The seventh wave of storms approaches our campsite at Doll House in the Maze
I lead a double life, of sorts. In Minnesota where home and family are, I live comfortably. That adverb did not apply on our five-day Jeep patrol, battered by Pacific storms that left us wet and shivering, with ice caking our tent several mornings. Contrast is a good thing. Contrast makes us grateful.
Today I might have eaten smoked salmon on non-GMO crackers. Instead, the can of Bush’s Best Baked Beans heated on the cookstove paired nicely with the can of Spam.
Today I might have slept in my 2000-square-foot home. Instead, my 35 square feet of tent kept me dry and snug despite the wind, rain, and just-above-freezing temperatures.
Today I might have stayed dry by foregoing hiking. Instead, I got repeatedly pelted by rain and ice pellets — and got to see a full rainbow spanning the Colorado River, miles from anyone, after taking refuge in a shallow alcove near ancient ruins.
Today, I might have encountered angry short-tempered people stressed by perceived inconveniences of life. Instead, we met tired backpackers carrying all that they needed, humbly grateful for a current weather forecast and a fill of their water bottles.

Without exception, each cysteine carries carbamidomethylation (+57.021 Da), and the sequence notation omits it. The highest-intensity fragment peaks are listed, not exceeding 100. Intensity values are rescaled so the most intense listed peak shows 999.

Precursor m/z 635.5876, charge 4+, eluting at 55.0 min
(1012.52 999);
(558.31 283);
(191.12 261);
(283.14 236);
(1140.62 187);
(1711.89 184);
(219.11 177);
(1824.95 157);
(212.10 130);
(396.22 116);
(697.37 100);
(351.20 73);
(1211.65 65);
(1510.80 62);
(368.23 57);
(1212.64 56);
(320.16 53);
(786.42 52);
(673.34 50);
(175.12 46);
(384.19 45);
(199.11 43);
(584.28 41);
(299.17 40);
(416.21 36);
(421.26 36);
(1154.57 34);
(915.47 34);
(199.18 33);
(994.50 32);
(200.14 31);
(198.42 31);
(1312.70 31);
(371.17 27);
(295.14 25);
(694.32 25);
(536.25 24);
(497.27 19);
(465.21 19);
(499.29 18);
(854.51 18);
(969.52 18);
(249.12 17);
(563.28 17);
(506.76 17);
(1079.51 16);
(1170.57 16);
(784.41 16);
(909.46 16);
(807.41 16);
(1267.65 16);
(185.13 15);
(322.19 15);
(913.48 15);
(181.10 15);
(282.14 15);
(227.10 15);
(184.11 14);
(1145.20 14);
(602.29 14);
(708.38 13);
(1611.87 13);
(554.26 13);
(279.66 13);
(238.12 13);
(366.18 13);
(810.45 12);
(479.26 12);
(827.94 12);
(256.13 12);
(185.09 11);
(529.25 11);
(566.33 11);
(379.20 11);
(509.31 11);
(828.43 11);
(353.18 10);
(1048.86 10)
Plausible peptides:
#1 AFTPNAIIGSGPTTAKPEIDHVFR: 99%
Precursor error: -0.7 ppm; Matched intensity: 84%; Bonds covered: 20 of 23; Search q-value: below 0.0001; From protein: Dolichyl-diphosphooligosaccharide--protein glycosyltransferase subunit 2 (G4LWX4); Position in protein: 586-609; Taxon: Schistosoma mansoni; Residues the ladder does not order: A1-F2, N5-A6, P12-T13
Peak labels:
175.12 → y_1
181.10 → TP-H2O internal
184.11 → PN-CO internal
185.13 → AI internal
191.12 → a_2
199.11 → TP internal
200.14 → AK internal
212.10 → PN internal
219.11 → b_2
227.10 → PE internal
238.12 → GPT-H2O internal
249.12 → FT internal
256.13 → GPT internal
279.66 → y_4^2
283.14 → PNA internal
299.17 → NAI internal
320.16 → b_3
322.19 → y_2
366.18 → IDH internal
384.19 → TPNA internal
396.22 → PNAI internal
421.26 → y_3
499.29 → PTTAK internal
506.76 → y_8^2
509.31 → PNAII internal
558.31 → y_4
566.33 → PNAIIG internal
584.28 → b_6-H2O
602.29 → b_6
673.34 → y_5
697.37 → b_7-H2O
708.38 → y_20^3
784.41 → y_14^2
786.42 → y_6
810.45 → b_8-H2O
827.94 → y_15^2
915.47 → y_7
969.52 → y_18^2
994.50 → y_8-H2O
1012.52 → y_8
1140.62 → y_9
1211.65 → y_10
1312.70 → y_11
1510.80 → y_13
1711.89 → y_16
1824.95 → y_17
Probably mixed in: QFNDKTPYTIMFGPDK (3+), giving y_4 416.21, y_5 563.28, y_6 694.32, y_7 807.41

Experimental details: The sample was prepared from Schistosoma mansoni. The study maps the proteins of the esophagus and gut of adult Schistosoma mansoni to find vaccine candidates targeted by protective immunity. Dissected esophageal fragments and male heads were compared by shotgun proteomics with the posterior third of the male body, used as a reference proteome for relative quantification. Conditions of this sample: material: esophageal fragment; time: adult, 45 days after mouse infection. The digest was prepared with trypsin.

Today, I might have heard cars, barking dogs, radio. Instead, a peregrine falcon’s unsettled cry alerted us to its presence, our only neighbor for miles and miles.
Today, I might have been looking in my (too-large) closet and wondering what to wear. Instead, I took off the rain-soaked work pants and laid them in the Jeep hoping they’d be dry in the morning. Woolen long johns, a tad damp, kept me warm as I slept. You can have the rest of the closet.
Today, in my other life, I might have used a flush toilet like most Americans. Instead, I dug a 6” cathole under a juniper, left a little organic fertilizer, and packed out the toilet paper to ‘leave no trace.’ Easy.
Today, I might have used a thermostat to regulate ambient temperature. Instead, I took off and put on four different layers to ensure my comfort in rapidly-changing conditions.
Today, I might have been connecting with my friends via email and Facebook. Instead, I hiked nine glorious miles with my beloved, through places that expand our souls.
Tonight, I might be falling asleep on my custom-made queen-sized mattress with Egyptian cotton sheets. Instead, I’m floating an inch above the earth on my Therma-rest, tucked into a down sleeping bag, listening to a canyon wren bidding mortals goodnight.
And life is very, very good.
Doll House — in a window of good weather